Men with prostate cancer and their doctors already have tough decisions to make. Do they go with watchful waiting? Surgery? Radiation?

Now a new, large study from Penn Medicine makes decisions about a level of treatment often added for men with aggressive or metastatic prostate cancer even harder. It adds to evidence that hormone therapy is associated with higher rates of Alzheimer's disease and dementia.

The lead author of the study, Ravishanka Jayadevappa, said the decision about whether to use androgen deprivation therapy (ADT) will be most difficult for men with cancer that has not yet spread beyond the prostate but is known to be a more virulent type.

Previous work, including some done at Penn, has found a connection between ADT and higher rates of dementia. There also are studies that do not support the hypothesis. Jayadevappa said this study, which followed 154,000 men 65 and up with prostate cancer over an average of eight years, was larger than others and did a better job of adjusting for other illnesses. It also found that the association with dementia grew stronger the more ADT men had taken.

The study was published this month in the Journal of the American Medical Association.

Ravishankar Jayadevappa is a research professor of geriatrics and senior fellow in the Leonard Davis Institute of Health Economics at the Perelman School of Medicine at the University of Pennsylvania.
Courtesy of Ravishankar Jayadevappa
Ravishankar Jayadevappa is a research professor of geriatrics and senior fellow in the Leonard Davis Institute of Health Economics at the Perelman School of Medicine at the University of Pennsylvania.

Thirteen percent of men in the study who received hormone therapy were diagnosed with Azheimer's disease compared with nine percent who did not get ADT. The study also looked at dementia, an umbrella term for cognitive decline that includes Alzheimer's and several other forms of dementia. Twenty-two percent of the men who took ADT got that diagnosis, compared to 16 percent who didn't take it. No one was counted in both categories. After controlling for disease severity and other medical and socioeconomic factors, the research team found that men who had taken ADT had a 14 percent higher risk of developing Alzheimer's and 20 percent increased risk for dementia. The increases were consistent for patients who received surgery or radiation or decided on watchful waiting, although they were slightly higher in the radiation group, said Jayadevappa, who has Ph.D. in public policy and management and is a senior fellow at the Leonard Davis Institute of Health Economics.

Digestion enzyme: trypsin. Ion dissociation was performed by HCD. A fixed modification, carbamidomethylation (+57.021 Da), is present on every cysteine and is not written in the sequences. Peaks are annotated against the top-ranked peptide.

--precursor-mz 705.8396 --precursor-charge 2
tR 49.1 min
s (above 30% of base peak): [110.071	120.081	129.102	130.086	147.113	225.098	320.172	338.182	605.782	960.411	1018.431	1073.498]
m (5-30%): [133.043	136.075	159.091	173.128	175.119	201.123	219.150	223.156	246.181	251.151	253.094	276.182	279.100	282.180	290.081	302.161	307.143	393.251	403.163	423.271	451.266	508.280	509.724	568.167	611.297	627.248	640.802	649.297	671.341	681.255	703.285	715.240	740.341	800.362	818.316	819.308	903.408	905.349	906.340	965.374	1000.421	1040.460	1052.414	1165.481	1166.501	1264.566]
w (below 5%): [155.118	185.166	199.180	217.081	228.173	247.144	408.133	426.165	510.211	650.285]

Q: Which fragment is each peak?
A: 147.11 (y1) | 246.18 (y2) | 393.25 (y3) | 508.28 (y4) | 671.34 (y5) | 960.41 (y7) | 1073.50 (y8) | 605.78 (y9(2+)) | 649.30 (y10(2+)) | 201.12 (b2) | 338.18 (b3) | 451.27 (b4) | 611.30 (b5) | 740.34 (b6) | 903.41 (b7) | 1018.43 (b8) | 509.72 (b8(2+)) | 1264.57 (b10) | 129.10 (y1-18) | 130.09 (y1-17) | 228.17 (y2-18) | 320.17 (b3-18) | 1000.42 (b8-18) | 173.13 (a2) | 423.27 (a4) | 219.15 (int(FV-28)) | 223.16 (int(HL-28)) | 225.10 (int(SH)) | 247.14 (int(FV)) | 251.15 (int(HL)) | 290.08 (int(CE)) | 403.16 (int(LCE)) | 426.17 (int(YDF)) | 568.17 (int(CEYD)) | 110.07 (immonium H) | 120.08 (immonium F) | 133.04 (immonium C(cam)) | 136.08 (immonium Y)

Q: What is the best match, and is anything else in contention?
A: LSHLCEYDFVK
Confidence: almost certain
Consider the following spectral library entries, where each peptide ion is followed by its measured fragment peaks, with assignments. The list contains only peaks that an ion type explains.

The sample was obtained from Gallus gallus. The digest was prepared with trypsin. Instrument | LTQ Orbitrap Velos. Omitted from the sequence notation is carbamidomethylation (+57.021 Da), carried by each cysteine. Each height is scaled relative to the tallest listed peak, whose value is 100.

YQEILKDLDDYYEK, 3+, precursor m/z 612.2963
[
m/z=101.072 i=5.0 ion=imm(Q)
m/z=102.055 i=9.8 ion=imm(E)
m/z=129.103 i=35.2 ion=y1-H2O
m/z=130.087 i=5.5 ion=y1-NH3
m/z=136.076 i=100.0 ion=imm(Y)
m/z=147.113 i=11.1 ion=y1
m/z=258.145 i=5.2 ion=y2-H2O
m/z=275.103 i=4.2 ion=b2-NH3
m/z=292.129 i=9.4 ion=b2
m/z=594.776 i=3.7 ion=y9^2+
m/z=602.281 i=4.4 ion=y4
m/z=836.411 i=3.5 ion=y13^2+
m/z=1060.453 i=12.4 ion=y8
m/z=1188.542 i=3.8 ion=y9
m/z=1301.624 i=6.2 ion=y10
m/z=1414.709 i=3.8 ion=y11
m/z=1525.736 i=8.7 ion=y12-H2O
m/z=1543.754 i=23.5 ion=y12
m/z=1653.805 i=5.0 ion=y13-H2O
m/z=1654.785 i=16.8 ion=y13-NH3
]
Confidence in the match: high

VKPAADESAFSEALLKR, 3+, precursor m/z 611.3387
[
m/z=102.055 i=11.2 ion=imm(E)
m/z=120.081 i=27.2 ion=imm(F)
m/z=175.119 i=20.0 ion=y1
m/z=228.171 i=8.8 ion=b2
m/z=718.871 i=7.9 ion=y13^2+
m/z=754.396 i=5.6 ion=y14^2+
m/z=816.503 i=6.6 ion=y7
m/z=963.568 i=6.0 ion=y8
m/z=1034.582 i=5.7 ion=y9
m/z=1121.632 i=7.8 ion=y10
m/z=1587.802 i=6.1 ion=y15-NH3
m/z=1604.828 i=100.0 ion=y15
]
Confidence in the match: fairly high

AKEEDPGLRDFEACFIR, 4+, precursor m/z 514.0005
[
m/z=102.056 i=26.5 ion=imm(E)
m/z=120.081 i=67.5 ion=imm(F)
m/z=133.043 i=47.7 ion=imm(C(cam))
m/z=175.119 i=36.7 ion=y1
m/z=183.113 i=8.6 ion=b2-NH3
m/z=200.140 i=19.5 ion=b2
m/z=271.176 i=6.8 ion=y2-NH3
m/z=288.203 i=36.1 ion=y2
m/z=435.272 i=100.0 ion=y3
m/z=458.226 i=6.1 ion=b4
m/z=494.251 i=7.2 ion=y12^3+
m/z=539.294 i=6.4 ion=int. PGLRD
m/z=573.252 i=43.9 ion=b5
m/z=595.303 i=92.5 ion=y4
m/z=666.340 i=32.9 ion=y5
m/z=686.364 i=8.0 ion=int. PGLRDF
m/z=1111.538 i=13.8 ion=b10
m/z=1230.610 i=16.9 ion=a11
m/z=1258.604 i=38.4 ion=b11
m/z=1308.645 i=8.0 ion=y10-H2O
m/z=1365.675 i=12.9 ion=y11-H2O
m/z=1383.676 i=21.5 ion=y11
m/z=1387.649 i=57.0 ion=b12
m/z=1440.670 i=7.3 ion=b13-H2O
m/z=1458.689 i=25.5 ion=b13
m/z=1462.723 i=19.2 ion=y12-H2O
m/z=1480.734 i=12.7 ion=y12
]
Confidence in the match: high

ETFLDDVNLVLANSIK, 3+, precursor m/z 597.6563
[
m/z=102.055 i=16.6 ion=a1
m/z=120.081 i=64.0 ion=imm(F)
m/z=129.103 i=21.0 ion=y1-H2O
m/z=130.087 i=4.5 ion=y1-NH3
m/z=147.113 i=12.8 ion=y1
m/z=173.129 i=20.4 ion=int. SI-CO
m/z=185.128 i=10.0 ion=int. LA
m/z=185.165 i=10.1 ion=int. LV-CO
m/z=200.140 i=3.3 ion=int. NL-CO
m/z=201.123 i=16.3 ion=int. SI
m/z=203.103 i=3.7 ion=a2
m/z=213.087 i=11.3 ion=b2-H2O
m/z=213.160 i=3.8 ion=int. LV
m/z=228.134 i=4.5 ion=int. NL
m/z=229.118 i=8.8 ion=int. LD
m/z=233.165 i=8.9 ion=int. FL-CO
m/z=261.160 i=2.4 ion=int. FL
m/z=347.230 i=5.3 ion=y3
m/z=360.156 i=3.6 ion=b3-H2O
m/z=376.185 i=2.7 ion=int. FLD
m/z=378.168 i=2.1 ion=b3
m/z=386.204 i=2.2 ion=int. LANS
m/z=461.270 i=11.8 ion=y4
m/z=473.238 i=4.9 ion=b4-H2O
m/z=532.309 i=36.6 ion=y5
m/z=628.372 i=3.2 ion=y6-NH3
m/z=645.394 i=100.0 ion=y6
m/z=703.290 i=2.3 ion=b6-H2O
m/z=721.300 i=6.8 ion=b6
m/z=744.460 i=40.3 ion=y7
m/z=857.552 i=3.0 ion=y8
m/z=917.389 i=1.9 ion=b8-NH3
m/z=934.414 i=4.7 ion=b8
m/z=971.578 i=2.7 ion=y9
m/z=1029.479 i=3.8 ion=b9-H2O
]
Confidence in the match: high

Androgen deprivation therapy suppresses the amount of androgens, or male hormones in a man’s body, which fuel prostate cancer cell growth. Surgical castration is one form of hormone therapy, but there are multiple drugs that lower the amount of testosterone a man’s body makes or that stop androgens from working.

Hormone therapy can cause reduced sexual desire, impotence, hot flashes, osteoporosis, loss of muscle mass and several other negative side effects.

Jayadevappa said there are times when ADT may be "life-saving," but doctors may want to limit doses in patients with intermediate disease. "After this study, I think they'll all be a bit more mindful or cautious of overexposure with ADP," he said. He thinks there should be more research on ADT and its biological mechanisms, not just against cancer but within the brain.

Ravi Parikh is an oncologist who specializes in prostate cancer.
Courtesy of Ravi Parikh
Ravi Parikh is an oncologist who specializes in prostate cancer.

Ravi Parikh, an oncologist and prostate cancer specialist on the research team, said hormone therapy clearly lengthens life for men with Stage 4 or metastatic prostate cancer. While such cancer is often fatal, men with it can survive up to 10 years, although most live less than five years.

Among patients with localized, high-risk cancer, Parikh, who practices at the Corporal Michael J. Crescenz Medical Center in Philadelphia, said ADT is most beneficial for younger men who are healthy enough to live many years. About 80 percent of men with localized, aggressive cancer survive five years when hormone therapy is part of their treatment, compared to 60 percent who do not get ADT, he said.

Some men with localized cancer currently get hormone therapy for as long as two years. "Those are the men that I worry about," he said.

Another group that could need extra consideration is older men who already have signs of cognitive dysfunction, Parikh said.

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